March 3, 2023 -- Most Crohn's disease patients experienced complete clinical healing of perianal fistulas after treatment with a stem cell-loaded plug, according to data published in the journal Diseases of the Colon & Rectum.
Perianal fistulas are one of the hardest to treat manifestations of Crohn's, and affect around one-quarter of people with the autoimmune disease. Anal gland infections can result in abscesses and, when left untreated, patients can require permanent colostomy and sometimes develop cancer. Patients may need to wear pads to protect clothing and prevent odors, negatively affecting their quality of life.
A combination of surgery and medicines improve outcomes in up to 60% of patients but there remains a need for ways to treat patients with refractory perianal Crohn's disease. Researchers at Mayo Clinic have identified mesenchymal stem cells (MSCs) as a potential way to address the problem.
The team used a commercially available bioabsorbable fistula plug to deliver autologous adipose-derived MSCs taken from Crohn's patients. The MSCs were isolated from the fat of Crohn's patients, expanded, and seeded onto the fistula plug. Six weeks later, the plug was placed into the patient who had provided the MSCs.
In a phase I clinical trial, the researchers studied the approach in 20 adults with complex single-tract Crohn's perianal fistulas who had not responded to conventional therapy. Two patients dropped out of the study in the first six months, and another participant withdrew before the 12-month analysis.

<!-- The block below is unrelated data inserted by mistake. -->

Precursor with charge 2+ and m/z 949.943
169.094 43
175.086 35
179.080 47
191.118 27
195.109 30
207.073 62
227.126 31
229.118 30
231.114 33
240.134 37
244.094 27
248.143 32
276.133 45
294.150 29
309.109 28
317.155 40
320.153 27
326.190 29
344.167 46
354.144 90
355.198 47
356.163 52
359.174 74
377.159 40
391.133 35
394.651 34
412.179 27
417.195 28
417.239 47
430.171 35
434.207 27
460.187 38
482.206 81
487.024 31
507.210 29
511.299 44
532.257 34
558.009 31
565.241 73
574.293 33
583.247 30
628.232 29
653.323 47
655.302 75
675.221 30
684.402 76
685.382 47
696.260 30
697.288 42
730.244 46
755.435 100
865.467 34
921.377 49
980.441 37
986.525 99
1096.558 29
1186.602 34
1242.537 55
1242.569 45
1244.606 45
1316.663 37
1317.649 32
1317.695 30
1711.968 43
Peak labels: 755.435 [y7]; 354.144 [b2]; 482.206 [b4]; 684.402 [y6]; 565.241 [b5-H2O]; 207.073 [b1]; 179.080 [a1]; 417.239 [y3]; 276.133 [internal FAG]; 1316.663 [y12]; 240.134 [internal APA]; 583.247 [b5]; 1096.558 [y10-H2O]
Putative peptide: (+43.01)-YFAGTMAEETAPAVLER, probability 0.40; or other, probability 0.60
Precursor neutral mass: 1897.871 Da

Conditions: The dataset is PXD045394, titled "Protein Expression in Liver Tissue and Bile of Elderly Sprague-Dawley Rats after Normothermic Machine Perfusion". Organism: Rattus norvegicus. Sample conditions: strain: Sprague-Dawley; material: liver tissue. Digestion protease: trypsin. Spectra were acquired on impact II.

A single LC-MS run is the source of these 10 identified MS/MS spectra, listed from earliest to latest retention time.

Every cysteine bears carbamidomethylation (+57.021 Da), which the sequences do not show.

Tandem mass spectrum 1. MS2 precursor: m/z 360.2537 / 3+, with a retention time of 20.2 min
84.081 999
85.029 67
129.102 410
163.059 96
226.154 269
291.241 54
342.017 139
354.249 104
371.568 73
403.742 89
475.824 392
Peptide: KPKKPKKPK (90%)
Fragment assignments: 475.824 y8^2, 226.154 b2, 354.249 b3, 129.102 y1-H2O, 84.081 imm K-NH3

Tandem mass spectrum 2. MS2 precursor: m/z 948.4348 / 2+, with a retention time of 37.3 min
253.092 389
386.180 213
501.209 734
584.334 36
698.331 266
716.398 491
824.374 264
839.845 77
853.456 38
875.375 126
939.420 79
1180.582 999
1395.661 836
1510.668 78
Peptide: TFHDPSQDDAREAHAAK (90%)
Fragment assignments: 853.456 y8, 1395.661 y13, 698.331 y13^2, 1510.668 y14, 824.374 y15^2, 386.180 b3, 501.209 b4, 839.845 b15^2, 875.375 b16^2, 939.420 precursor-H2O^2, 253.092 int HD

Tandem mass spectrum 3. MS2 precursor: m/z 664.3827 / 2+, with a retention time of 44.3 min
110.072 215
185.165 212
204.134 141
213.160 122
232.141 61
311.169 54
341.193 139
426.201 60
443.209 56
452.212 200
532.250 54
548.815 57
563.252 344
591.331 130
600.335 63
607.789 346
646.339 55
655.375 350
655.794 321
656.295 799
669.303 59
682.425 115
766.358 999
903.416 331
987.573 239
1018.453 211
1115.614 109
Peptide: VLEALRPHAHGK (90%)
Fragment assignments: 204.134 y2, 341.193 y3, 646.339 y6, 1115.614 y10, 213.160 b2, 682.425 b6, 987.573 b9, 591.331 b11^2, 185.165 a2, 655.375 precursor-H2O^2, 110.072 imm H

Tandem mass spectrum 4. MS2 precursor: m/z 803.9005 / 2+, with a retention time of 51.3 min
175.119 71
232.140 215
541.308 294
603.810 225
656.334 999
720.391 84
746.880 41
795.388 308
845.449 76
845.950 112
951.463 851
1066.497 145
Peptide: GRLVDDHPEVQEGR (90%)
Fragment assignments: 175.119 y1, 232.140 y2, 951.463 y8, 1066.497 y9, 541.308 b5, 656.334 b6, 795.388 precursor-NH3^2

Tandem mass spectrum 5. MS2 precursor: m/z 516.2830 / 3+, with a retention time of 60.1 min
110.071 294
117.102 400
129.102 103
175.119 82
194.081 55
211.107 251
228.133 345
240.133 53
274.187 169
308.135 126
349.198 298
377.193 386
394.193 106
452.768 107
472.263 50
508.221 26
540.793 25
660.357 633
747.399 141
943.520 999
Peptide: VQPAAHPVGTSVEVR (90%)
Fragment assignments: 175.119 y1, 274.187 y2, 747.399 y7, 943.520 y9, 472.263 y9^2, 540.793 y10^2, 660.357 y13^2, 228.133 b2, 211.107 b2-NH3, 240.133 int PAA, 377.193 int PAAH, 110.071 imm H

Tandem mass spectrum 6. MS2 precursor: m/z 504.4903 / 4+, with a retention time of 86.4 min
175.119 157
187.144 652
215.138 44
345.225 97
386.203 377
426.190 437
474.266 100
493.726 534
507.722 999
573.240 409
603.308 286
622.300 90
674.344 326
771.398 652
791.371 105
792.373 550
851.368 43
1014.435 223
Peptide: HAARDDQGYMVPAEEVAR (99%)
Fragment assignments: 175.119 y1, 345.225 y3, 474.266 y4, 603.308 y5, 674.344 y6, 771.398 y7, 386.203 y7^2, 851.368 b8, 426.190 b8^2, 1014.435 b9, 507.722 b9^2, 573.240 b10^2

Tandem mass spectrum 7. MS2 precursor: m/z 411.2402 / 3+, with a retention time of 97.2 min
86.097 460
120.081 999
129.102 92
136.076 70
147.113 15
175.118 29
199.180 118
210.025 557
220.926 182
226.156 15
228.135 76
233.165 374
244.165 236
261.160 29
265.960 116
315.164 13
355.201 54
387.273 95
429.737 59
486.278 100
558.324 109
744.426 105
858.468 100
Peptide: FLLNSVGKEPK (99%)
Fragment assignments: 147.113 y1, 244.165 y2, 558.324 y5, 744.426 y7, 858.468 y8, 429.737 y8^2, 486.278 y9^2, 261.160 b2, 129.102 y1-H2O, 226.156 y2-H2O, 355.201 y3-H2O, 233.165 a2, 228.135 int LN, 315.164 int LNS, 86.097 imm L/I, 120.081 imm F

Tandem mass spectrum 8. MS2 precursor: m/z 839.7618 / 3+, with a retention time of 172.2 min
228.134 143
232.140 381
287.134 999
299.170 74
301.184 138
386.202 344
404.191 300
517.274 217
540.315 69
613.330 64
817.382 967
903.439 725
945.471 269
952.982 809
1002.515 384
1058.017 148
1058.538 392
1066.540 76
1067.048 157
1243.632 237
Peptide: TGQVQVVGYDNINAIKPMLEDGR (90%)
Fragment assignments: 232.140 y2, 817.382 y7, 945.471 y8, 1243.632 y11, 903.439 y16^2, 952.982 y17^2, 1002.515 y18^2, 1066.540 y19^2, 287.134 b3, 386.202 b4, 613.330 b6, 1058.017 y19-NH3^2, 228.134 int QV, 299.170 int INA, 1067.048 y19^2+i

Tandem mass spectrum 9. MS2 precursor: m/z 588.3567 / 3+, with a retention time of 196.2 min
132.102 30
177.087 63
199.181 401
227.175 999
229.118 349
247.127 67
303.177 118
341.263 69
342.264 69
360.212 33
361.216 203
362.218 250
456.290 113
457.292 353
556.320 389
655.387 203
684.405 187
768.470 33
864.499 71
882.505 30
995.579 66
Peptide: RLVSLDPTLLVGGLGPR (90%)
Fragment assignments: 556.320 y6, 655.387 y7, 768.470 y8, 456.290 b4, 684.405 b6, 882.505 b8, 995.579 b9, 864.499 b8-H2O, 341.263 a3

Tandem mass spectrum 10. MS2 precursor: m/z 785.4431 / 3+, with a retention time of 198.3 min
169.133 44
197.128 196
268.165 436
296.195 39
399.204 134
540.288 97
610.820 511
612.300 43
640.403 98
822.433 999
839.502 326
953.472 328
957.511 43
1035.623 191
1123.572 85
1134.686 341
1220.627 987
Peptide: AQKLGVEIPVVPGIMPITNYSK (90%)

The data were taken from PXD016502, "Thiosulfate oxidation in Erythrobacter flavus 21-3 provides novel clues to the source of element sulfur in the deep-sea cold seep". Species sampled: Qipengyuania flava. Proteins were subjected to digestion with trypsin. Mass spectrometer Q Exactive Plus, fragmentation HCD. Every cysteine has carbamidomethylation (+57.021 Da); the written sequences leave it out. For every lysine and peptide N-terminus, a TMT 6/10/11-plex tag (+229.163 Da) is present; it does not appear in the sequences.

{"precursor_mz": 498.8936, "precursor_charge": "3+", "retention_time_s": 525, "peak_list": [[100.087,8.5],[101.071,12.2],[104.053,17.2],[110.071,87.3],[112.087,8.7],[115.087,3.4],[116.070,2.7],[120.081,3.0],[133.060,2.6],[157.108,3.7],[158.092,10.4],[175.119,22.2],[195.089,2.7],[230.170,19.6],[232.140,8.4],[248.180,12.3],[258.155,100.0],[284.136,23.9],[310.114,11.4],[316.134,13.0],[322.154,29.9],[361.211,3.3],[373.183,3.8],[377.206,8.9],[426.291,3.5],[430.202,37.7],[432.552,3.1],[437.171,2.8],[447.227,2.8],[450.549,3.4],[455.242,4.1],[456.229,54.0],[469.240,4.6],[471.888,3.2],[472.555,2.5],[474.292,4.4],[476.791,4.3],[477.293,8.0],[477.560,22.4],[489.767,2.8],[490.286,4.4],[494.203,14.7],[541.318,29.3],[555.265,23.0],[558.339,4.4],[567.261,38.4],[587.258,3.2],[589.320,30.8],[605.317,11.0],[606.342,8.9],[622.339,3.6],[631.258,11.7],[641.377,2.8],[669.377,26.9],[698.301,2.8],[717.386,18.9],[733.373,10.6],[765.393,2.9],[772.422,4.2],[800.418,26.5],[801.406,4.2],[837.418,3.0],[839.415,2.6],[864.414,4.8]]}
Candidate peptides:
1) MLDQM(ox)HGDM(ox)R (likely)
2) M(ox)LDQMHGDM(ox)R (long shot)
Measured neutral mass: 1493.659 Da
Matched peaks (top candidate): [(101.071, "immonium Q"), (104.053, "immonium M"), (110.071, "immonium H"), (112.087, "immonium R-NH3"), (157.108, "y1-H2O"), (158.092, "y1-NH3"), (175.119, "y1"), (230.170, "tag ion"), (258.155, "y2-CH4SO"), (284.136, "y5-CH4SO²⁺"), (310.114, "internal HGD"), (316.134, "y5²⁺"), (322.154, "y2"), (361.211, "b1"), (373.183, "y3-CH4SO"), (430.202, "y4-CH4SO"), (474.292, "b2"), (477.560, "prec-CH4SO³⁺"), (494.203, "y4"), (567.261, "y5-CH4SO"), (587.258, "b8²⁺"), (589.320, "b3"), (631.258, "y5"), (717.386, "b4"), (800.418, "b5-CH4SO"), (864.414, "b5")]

After six months, 14 of the 18 evaluable patients had experienced complete clinical healing. The effect was durable out to at least 12 months, at which point 13 of the 17 evaluable participants were still in complete clinical healing. The researchers saw a response on MRI scans in 12 of the 18 patients after six months.
No patient experienced a serious adverse event related to the stem cell-loaded plug. Four patients were hospitalized over side effects such as infections or required surgical draining of an abscess, and 12 people reported minor reactions including redness, fever, or nausea.
Dr. Eric Dozois, a colorectal surgeon and first author on the study, framed the results as progress for the field. "In my 20 years of clinical experience, our fistula research suggests we are getting closer to a care model," Dozois said in a statement. Dozois, who has financial interests in the regenerative fistula plug, is recommending that the technology be examined in larger studies to confirm the results.